Decades of pharmaceutical innovation and an array of treatment and prevention options mean that many people living with HIV can now expect to live long and full lives.
Gone are the days when people diagnosed with HIV had to take so many pills that they needed to set multiple alarm clocks. A daily pill is now most common, but even that paradigm is changing as the industry investigates longer-acting medicines that don’t have to be taken every day.
Some of this progress has been reached through direct engagement and collaboration with the HIV community — people who live with the disease and those who treat and support them.
“No one wants to be talked at — we want to be talked with,” says Warren O’Meara-Dates, a US-based HIV community leader and founder of the 6:52 Project. “We want to be partners in this, because we’re the ones most impacted by the medicines that are provided for our longevity and opportunity for life.”
This patient-centred approach is taken by GSK, through ViiV Healthcare, a specialist HIV company of which it owns the majority share. As a pharmaceutical company solely dedicated to HIV, ViiV bases much of its research and development (R&D) strategy on patient perspectives generated by advisory boards, community events and insights from clinical trials.
“Our mission is that we leave no one with HIV behind. And to do that, we must listen to the voices of people who are living with HIV,” says Dr Kimberly Smith, head of R&D at ViiV Healthcare. “A powerful example of this is our Positive Perspectives 2 study, one of the largest HIV patient-reported outcomes studies to date, which included nearly 2,400 people from 25 countries.”
Turning talk into treatment
The HIV community has advocated for action from the pharmaceutical industry since the early days of the epidemic. With grassroots groups such as ACT UP leading the way, HIV activists and advocates have had great success working towards the shared goals of better medicines and access to testing and treatment.
“Historically, the HIV community has had a huge impact on how drugs get developed and the acceleration of drug approvals,” says Smith. “This is an activist community. They deserve our attention, and we absolutely need to hear what they have to say.”
O’Meara-Dates has been a key part of the shift towards meaningful conversations as an activist and HIV community advisor to ViiV, as well as a number of public health bodies.
“For 30 years, without the inclusion of community at this level, the wheel just kept turning,” he says. “We weren't getting to the place where we needed to, in part because some communities were left out of initial conversations about what innovations we wanted and needed.”
One breakthrough came in response to the community’s calls to lift the burden of daily treatment. Hearing these concerns, ViiV became the first company to develop modern two-drug regimens that can reduce the number of medicines taken over a lifetime. Further community insight has helped progress research that is leading to new options for treatment and prevention.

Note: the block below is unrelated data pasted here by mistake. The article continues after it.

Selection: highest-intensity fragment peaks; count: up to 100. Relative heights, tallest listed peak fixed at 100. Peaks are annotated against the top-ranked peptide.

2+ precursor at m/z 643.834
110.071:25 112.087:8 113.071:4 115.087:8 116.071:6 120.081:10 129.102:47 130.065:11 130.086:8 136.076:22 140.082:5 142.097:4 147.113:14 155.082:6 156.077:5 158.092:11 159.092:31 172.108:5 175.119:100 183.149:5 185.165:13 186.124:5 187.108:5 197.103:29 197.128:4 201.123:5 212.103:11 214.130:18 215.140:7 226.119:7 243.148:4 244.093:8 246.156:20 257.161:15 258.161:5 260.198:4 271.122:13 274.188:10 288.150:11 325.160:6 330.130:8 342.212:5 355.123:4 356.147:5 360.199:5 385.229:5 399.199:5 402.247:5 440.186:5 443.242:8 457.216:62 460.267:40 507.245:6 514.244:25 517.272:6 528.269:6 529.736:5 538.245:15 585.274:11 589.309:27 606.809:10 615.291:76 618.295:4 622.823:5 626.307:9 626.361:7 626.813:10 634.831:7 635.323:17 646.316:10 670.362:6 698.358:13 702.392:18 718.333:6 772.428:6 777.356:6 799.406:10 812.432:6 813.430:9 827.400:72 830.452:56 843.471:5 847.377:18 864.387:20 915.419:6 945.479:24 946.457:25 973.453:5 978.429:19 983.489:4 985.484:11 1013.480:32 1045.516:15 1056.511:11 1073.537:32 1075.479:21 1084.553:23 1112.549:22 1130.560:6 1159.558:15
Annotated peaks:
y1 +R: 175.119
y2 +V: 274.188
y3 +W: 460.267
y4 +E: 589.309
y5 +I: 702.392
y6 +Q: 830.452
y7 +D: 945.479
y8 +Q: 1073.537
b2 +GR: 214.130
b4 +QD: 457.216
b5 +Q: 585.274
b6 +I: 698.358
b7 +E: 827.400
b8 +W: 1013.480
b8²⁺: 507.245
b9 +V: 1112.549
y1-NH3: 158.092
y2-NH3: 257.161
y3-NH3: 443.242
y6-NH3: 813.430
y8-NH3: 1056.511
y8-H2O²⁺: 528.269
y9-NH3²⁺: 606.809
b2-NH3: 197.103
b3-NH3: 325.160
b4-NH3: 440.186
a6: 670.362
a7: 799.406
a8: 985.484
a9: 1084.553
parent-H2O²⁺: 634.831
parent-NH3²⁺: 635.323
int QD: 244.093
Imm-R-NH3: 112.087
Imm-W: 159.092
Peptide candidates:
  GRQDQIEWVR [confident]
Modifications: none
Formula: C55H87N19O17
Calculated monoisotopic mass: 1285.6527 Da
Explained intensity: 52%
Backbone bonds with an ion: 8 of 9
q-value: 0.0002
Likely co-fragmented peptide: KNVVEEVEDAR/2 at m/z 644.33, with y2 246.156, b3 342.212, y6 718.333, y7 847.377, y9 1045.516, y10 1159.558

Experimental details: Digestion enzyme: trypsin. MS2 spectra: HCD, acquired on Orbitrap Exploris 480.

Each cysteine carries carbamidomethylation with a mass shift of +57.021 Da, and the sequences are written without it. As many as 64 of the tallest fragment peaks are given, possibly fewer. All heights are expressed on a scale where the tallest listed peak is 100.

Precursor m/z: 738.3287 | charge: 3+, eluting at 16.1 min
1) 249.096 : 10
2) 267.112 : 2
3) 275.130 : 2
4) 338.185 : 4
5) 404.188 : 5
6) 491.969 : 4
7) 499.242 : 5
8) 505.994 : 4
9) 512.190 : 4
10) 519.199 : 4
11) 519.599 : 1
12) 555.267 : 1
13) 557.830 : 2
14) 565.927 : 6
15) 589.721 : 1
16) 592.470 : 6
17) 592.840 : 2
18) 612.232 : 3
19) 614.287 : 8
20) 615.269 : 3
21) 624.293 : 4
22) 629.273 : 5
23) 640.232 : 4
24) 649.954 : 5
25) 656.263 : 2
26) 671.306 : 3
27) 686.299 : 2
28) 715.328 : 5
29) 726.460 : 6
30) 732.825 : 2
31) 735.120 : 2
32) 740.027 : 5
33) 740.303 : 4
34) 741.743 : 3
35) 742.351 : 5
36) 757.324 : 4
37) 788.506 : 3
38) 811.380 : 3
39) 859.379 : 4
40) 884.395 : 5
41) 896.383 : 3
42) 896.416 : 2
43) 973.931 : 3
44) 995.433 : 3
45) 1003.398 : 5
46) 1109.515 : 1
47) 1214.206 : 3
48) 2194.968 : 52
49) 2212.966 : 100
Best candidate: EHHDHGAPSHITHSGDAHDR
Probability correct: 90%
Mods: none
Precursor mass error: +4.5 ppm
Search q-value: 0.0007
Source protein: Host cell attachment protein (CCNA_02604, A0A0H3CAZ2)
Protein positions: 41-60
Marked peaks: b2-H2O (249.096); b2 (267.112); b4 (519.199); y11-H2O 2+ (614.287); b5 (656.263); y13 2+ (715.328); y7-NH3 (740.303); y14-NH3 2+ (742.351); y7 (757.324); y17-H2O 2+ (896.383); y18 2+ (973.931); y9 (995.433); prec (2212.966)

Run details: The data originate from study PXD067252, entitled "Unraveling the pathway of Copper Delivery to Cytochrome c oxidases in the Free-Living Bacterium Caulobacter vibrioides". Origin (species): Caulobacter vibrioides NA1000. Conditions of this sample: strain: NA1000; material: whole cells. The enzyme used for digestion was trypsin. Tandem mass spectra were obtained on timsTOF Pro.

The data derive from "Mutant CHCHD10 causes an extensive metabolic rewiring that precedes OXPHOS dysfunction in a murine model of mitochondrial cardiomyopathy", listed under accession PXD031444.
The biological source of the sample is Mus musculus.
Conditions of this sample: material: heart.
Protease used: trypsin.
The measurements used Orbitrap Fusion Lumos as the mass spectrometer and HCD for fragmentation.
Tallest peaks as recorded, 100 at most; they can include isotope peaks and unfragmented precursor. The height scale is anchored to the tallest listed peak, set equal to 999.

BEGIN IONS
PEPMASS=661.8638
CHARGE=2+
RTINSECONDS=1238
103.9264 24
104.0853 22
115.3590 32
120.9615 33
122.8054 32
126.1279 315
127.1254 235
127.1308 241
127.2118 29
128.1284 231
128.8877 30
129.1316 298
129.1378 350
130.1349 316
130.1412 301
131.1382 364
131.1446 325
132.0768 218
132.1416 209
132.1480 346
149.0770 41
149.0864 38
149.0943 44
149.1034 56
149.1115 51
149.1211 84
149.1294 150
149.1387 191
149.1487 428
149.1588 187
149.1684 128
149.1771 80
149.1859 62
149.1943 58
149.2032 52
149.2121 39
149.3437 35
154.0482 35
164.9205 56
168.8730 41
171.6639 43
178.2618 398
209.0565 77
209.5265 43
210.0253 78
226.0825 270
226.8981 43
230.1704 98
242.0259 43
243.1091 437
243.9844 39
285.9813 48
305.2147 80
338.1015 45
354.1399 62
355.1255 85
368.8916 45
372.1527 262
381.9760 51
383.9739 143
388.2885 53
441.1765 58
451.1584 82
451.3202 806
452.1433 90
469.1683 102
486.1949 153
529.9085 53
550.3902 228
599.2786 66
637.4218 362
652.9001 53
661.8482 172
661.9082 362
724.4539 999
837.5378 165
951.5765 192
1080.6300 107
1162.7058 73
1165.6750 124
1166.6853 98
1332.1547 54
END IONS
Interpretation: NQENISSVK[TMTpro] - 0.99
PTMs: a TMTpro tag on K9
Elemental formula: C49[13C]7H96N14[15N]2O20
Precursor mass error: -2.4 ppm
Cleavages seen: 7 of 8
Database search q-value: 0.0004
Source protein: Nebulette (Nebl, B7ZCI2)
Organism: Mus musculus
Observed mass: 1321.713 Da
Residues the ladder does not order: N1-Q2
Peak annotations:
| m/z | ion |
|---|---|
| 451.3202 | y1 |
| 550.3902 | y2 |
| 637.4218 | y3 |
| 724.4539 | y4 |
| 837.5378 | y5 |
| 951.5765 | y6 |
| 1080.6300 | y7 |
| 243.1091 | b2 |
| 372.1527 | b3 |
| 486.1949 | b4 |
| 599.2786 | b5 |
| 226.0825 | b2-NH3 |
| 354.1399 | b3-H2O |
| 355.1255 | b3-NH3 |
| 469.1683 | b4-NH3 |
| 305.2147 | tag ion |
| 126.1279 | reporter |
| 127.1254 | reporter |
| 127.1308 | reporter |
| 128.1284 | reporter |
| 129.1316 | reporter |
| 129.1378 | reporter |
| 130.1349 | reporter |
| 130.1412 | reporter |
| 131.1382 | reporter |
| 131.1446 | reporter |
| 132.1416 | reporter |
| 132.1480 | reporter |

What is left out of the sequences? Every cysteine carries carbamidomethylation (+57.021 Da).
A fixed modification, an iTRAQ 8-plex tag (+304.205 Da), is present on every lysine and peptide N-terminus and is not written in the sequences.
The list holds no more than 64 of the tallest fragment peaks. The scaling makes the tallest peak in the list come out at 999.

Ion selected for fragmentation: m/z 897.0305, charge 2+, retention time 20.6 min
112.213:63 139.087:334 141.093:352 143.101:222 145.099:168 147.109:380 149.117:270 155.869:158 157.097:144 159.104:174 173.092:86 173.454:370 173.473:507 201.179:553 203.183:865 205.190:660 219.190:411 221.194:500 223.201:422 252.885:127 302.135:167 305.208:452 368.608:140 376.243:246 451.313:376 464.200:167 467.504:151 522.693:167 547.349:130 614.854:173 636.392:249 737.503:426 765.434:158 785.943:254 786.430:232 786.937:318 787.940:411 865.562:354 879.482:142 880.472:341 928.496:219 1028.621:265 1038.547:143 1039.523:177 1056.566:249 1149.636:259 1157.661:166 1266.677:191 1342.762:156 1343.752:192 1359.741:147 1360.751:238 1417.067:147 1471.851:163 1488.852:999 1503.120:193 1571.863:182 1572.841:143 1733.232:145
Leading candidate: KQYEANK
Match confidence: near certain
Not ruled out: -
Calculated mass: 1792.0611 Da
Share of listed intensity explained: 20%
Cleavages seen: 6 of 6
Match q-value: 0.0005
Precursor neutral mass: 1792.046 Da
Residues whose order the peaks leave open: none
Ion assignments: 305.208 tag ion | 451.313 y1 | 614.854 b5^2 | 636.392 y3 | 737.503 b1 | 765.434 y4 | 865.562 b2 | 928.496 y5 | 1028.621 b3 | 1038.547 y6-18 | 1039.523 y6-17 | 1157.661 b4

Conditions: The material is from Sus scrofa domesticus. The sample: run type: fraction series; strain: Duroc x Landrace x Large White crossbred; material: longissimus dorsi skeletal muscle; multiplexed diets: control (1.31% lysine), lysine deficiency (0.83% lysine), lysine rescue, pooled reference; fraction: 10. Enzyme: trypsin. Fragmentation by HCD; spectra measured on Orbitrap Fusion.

Research that reflects diversity
This is progress, but there is still room for improvement in clinical trial diversity to ensure individuals from the communities and countries where HIV is growing and more prevalent are included. For example, women account for 52 per cent of the global HIV population, but only 19 per cent of those included in HIV treatment and prevention studies.
This has long been a concern for the HIV community. “Human beings are diverse — no single regimen will have the same outcome from person to person,” says O’Meara-Dates. “Including the communities most affected by the development of treatments is an integral part of HIV eradication and prevention.”
In response to calls for representation, the US Food and Drug Administration is requiring pharmaceutical companies to improve diversity in biomedical research. Independently, many pharmaceutical developers, including ViiV, are setting targets for representative demographics in clinical trials.
For GSK and ViiV, their forward progress will leverage insights from a 17-year retrospective study of their US clinical trials, which was recently published in Clinical Trials: Journal of the Society of Clinical Trials.
The road ahead
Empowering the HIV community with more options for treatment and prevention is essential to tackling healthcare inequity. To this end, ViiV’s researchers are now investigating the possibility of ‘ultra-long-acting’ medicines with the hope that they could be taken every three months or longer, as well as self-administered medicines that could be taken at home. Many people living with HIV say this would reduce the emotional toll and stigma of a lifetime of treatment.
“ViiV is giving options to folks like me who have had to take several medications every day over many years,” says O’Meara-Dates. “Having more choices to fit my needs is one thing that helps reduce the feeling of stigma associated with HIV treatment.”
Steps like these, says Smith, show how pharmaceutical companies can be more “open and responsive” to the people they seek to help. Finding a cure for HIV is the ultimate goal – but in the meantime, collaboration between the HIV community and pharmaceutical companies can help make HIV a smaller part of people’s lives.
“We are making strides, particularly with ViiV,” O’Meara-Dates says. “Many of us have spoken up to say, ‘nothing for us without us’, and pharma is listening. Nothing can truly be helpful if our voices are not part of developing new medicines.”